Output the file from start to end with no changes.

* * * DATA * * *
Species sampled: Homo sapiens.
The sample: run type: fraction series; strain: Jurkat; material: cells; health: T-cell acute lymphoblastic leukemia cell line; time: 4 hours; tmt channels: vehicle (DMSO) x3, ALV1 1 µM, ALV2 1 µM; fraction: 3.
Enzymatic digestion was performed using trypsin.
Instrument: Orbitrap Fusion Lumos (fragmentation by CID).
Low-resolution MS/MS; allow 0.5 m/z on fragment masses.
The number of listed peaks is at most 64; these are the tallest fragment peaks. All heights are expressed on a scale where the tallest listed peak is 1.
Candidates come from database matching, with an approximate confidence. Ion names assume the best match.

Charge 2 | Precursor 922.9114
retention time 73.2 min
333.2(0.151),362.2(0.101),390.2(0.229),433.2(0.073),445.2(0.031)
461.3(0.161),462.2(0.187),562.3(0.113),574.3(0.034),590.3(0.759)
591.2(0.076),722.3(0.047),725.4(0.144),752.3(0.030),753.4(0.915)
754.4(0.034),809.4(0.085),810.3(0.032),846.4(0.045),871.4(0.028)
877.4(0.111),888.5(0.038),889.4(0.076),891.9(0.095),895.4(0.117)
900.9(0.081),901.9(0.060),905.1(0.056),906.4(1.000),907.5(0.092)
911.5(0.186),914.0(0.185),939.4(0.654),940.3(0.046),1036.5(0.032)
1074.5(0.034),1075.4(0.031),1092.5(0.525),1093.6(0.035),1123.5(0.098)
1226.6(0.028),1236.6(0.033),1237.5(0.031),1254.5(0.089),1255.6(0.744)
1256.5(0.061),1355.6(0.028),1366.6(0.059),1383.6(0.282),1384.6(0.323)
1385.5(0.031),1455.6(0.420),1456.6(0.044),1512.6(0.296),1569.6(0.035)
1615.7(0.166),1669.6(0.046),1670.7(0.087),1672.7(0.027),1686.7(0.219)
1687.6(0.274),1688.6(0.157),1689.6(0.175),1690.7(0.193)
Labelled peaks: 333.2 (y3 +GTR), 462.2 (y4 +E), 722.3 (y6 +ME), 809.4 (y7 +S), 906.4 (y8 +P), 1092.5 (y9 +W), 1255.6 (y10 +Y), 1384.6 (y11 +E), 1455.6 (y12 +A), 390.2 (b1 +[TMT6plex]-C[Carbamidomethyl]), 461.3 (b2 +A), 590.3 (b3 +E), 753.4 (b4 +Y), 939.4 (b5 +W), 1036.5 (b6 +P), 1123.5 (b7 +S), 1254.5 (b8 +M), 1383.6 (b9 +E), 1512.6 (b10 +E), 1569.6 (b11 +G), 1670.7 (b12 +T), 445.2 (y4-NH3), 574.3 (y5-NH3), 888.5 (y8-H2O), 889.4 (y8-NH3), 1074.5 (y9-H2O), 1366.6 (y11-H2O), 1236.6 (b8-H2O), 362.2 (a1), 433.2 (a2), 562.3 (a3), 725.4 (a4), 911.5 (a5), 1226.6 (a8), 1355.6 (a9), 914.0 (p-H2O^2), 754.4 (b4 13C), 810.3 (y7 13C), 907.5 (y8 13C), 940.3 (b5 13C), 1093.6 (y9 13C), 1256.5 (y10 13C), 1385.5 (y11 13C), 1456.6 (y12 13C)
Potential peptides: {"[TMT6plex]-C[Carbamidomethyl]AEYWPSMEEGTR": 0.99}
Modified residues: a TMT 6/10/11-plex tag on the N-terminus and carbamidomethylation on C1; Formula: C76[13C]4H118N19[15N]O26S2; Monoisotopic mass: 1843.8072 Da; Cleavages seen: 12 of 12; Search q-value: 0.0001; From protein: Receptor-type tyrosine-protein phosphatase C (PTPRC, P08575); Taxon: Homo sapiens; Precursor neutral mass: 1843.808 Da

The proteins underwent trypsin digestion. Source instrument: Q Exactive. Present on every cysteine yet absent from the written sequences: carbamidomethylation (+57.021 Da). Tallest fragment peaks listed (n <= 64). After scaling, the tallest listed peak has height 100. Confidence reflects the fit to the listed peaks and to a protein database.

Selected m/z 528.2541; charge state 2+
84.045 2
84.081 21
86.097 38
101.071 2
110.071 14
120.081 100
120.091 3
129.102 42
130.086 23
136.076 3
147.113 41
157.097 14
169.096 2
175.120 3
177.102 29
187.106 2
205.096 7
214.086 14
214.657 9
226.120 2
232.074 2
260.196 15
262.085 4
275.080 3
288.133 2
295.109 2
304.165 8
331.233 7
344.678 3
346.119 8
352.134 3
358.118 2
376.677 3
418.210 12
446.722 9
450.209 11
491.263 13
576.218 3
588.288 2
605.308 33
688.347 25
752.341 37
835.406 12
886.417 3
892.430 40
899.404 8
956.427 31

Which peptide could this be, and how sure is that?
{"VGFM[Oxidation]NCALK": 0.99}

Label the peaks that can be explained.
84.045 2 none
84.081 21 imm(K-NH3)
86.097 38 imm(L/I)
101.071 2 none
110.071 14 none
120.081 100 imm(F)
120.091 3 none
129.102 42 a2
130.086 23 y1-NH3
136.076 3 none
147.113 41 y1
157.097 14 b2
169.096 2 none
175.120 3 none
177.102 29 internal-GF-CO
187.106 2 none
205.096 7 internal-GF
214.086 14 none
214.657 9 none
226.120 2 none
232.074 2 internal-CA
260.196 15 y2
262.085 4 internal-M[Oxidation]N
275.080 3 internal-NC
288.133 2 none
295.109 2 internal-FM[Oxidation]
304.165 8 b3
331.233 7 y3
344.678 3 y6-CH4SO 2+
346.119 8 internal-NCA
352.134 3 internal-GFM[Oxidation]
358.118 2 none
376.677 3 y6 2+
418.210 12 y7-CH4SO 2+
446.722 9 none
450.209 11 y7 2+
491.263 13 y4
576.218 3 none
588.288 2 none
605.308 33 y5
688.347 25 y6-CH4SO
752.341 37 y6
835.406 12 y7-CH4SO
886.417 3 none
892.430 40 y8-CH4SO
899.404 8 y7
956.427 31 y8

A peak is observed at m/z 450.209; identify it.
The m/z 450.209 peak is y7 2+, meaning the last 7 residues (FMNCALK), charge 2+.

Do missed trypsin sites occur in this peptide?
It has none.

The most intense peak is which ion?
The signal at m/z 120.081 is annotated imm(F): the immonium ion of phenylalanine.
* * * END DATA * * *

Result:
Species sampled: Homo sapiens.
The sample: run type: fraction series; strain: Jurkat; material: cells; health: T-cell acute lymphoblastic leukemia cell line; time: 4 hours; tmt channels: vehicle (DMSO) x3, ALV1 1 µM, ALV2 1 µM; fraction: 3.
Enzymatic digestion was performed using trypsin.
Instrument: Orbitrap Fusion Lumos (fragmentation by CID).
Low-resolution MS/MS; allow 0.5 m/z on fragment masses.
The number of listed peaks is at most 64; these are the tallest fragment peaks. All heights are expressed on a scale where the tallest listed peak is 1.
Candidates come from database matching, with an approximate confidence. Ion names assume the best match.

Charge 2 | Precursor 922.9114
retention time 73.2 min
333.2(0.151),362.2(0.101),390.2(0.229),433.2(0.073),445.2(0.031)
461.3(0.161),462.2(0.187),562.3(0.113),574.3(0.034),590.3(0.759)
591.2(0.076),722.3(0.047),725.4(0.144),752.3(0.030),753.4(0.915)
754.4(0.034),809.4(0.085),810.3(0.032),846.4(0.045),871.4(0.028)
877.4(0.111),888.5(0.038),889.4(0.076),891.9(0.095),895.4(0.117)
900.9(0.081),901.9(0.060),905.1(0.056),906.4(1.000),907.5(0.092)
911.5(0.186),914.0(0.185),939.4(0.654),940.3(0.046),1036.5(0.032)
1074.5(0.034),1075.4(0.031),1092.5(0.525),1093.6(0.035),1123.5(0.098)
1226.6(0.028),1236.6(0.033),1237.5(0.031),1254.5(0.089),1255.6(0.744)
1256.5(0.061),1355.6(0.028),1366.6(0.059),1383.6(0.282),1384.6(0.323)
1385.5(0.031),1455.6(0.420),1456.6(0.044),1512.6(0.296),1569.6(0.035)
1615.7(0.166),1669.6(0.046),1670.7(0.087),1672.7(0.027),1686.7(0.219)
1687.6(0.274),1688.6(0.157),1689.6(0.175),1690.7(0.193)
Labelled peaks: 333.2 (y3 +GTR), 462.2 (y4 +E), 722.3 (y6 +ME), 809.4 (y7 +S), 906.4 (y8 +P), 1092.5 (y9 +W), 1255.6 (y10 +Y), 1384.6 (y11 +E), 1455.6 (y12 +A), 390.2 (b1 +[TMT6plex]-C[Carbamidomethyl]), 461.3 (b2 +A), 590.3 (b3 +E), 753.4 (b4 +Y), 939.4 (b5 +W), 1036.5 (b6 +P), 1123.5 (b7 +S), 1254.5 (b8 +M), 1383.6 (b9 +E), 1512.6 (b10 +E), 1569.6 (b11 +G), 1670.7 (b12 +T), 445.2 (y4-NH3), 574.3 (y5-NH3), 888.5 (y8-H2O), 889.4 (y8-NH3), 1074.5 (y9-H2O), 1366.6 (y11-H2O), 1236.6 (b8-H2O), 362.2 (a1), 433.2 (a2), 562.3 (a3), 725.4 (a4), 911.5 (a5), 1226.6 (a8), 1355.6 (a9), 914.0 (p-H2O^2), 754.4 (b4 13C), 810.3 (y7 13C), 907.5 (y8 13C), 940.3 (b5 13C), 1093.6 (y9 13C), 1256.5 (y10 13C), 1385.5 (y11 13C), 1456.6 (y12 13C)
Potential peptides: {"[TMT6plex]-C[Carbamidomethyl]AEYWPSMEEGTR": 0.99}
Modified residues: a TMT 6/10/11-plex tag on the N-terminus and carbamidomethylation on C1; Formula: C76[13C]4H118N19[15N]O26S2; Monoisotopic mass: 1843.8072 Da; Cleavages seen: 12 of 12; Search q-value: 0.0001; From protein: Receptor-type tyrosine-protein phosphatase C (PTPRC, P08575); Taxon: Homo sapiens; Precursor neutral mass: 1843.808 Da

The proteins underwent trypsin digestion. Source instrument: Q Exactive. Present on every cysteine yet absent from the written sequences: carbamidomethylation (+57.021 Da). Tallest fragment peaks listed (n <= 64). After scaling, the tallest listed peak has height 100. Confidence reflects the fit to the listed peaks and to a protein database.

Selected m/z 528.2541; charge state 2+
84.045 2
84.081 21
86.097 38
101.071 2
110.071 14
120.081 100
120.091 3
129.102 42
130.086 23
136.076 3
147.113 41
157.097 14
169.096 2
175.120 3
177.102 29
187.106 2
205.096 7
214.086 14
214.657 9
226.120 2
232.074 2
260.196 15
262.085 4
275.080 3
288.133 2
295.109 2
304.165 8
331.233 7
344.678 3
346.119 8
352.134 3
358.118 2
376.677 3
418.210 12
446.722 9
450.209 11
491.263 13
576.218 3
588.288 2
605.308 33
688.347 25
752.341 37
835.406 12
886.417 3
892.430 40
899.404 8
956.427 31

Which peptide could this be, and how sure is that?
{"VGFM[Oxidation]NCALK": 0.99}

Label the peaks that can be explained.
84.045 2 none
84.081 21 imm(K-NH3)
86.097 38 imm(L/I)
101.071 2 none
110.071 14 none
120.081 100 imm(F)
120.091 3 none
129.102 42 a2
130.086 23 y1-NH3
136.076 3 none
147.113 41 y1
157.097 14 b2
169.096 2 none
175.120 3 none
177.102 29 internal-GF-CO
187.106 2 none
205.096 7 internal-GF
214.086 14 none
214.657 9 none
226.120 2 none
232.074 2 internal-CA
260.196 15 y2
262.085 4 internal-M[Oxidation]N
275.080 3 internal-NC
288.133 2 none
295.109 2 internal-FM[Oxidation]
304.165 8 b3
331.233 7 y3
344.678 3 y6-CH4SO 2+
346.119 8 internal-NCA
352.134 3 internal-GFM[Oxidation]
358.118 2 none
376.677 3 y6 2+
418.210 12 y7-CH4SO 2+
446.722 9 none
450.209 11 y7 2+
491.263 13 y4
576.218 3 none
588.288 2 none
605.308 33 y5
688.347 25 y6-CH4SO
752.341 37 y6
835.406 12 y7-CH4SO
886.417 3 none
892.430 40 y8-CH4SO
899.404 8 y7
956.427 31 y8

A peak is observed at m/z 450.209; identify it.
The m/z 450.209 peak is y7 2+, meaning the last 7 residues (FMNCALK), charge 2+.

Do missed trypsin sites occur in this peptide?
It has none.

The most intense peak is which ion?
The signal at m/z 120.081 is annotated imm(F): the immonium ion of phenylalanine.